Madison, Wis. – Officials with the Wisconsin Departments of Natural Resources and Agriculture, Trade and Consumer Protection were notified on Dec. 12 by the USDA’s National Veterinary Services Laboratory (NVSL) in Ames, IA that an escaped male white-tailed deer owned by James Hirschboeck has tested positive for chronic wasting disease (CWD).
Hirschboeck indicated that the ear-tagged, 1 1/2-year old buck escaped from his Town of Troy game farm in March, 2002. The animal was killed by DNR conservation wardens on October 22 on land immediately adjacent to the Hirschboeck pens. The deer was shot as part of increased disease surveillance efforts undertaken in the vicinity of the Hirschboek farm following the discovery of a CWD-positive female deer from inside the Hirschboeck pens on October 16. Officials announced that on Dec. 11, agents of the USDA’s Wildlife Services office, in cooperation with the state Department of Agriculture, Trade and Consumer Protection (DATCP) destroyed the entire Hirschboeck herd of 118 animals. All animals taken from the farm will be tested for CWD.
“We are very disappointed to learn that the escaped deer tested positive,” said Tom Hauge DNR wildlife management director. “It also reaffirms in my mind that Wisconsin’s quick response to quarantine this herd and undertake surveillance was absolutely the right move. I’ve asked our interagency CWD health and science team to look into the specifics of this situation, the risk to the local wild herd, and to make recommendations on what disease management actions might be appropriate.”
Approximately 30 of 117 wild deer, mostly shot by hunters during seasonal deer hunts, have been sampled for CWD testing in Walworth County as part of ongoing disease surveillance efforts. Thus far, all have been negative. The remaining test results should be available in the next two weeks.
“We shouldn’t assume that this situation is the same as in the CWD eradication area in Dane and Iowa counties,” says Hauge. “The terrain, wild deer herd abundance and time of exposure are very different. Our science team needs to look at the specifics and give us some guidance.”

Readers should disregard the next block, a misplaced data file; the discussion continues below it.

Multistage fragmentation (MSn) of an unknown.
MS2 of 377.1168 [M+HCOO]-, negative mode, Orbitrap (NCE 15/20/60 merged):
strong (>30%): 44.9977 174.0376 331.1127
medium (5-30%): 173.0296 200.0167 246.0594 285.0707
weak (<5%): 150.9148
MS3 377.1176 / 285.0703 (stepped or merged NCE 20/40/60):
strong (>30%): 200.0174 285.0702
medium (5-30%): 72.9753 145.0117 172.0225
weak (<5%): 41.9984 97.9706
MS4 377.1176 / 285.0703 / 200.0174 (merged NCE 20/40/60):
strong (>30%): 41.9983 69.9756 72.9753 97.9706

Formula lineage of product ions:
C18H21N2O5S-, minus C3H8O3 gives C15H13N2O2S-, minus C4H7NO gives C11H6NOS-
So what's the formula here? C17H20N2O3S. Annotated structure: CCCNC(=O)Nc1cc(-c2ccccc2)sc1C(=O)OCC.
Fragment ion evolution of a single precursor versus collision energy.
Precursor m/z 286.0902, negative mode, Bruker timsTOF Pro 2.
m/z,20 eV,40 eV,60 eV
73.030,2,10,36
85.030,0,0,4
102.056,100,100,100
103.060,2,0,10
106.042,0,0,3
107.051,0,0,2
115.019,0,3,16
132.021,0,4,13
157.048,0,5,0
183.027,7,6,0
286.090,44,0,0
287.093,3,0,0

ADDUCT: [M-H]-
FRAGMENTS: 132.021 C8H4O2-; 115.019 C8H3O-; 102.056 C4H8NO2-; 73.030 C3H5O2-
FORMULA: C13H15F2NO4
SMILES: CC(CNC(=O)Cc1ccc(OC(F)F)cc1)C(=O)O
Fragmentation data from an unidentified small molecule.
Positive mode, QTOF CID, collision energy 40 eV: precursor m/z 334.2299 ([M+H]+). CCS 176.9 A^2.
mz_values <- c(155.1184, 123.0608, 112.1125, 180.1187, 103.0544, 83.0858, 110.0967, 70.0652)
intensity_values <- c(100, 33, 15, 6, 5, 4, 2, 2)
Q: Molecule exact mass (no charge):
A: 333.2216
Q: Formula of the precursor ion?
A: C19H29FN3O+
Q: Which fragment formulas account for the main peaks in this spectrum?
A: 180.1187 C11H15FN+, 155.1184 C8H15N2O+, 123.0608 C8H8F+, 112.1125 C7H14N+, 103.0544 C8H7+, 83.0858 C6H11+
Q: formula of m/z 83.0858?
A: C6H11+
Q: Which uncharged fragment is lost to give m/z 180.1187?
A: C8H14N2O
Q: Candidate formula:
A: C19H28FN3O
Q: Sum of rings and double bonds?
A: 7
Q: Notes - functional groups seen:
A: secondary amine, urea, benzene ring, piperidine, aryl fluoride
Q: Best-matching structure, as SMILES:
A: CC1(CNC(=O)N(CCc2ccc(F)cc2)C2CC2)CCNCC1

“Heads from the deer taken off the Hirschboeck farm were transported to the DNR’s tissue collection laboratory near Black Earth,” said Donna Gilson, DATCP spokesperson. “The tissue collection will be completed today and the tissues will be sent to NVSL for processing next week. Results should be back in four to six weeks.”
Deer and elk herds on two additional farms may also be depopulated in additional efforts to stop the spread of CWD. The farms are located in Walworth and Portage counties. No escapes of captive animals have been reported from either of these facilities.
Approximately noon today, the DNR will also be posting the latest CWD surveillance testing results on its website at www.dnr.state.wi.us. Roughly 1,400 new results will be posted including four new CWD positive finds from the CWD Eradication Zone in western Dane, eastern Iowa and southern Sauk Counties. As the escaped deer announced today was ear-tagged and clearly a farmed animal, it will not be reported as a wild deer and will not appear in the DNR’s wild herd surveillance test reporting nor will the results of the 118 deer euthanized on Dec 11.
The state has collected over 37,000 deer heads from around the state. With today’s testing update the number of proven positives in the wild herd is 48, all within the 411-square mile CWD eradication zone. The Wisconsin Viral Research Group, a private testing laboratory, announced that they have tested tissues supplied by hunters and that there may be CWD-infected deer outside the current CWD eradication zone. Wisconsin and USDA officials consider these test results as a suspect positives at this time and have requested the tissues collected by the lab be shared with USDA in order to confirm, if possible, this information.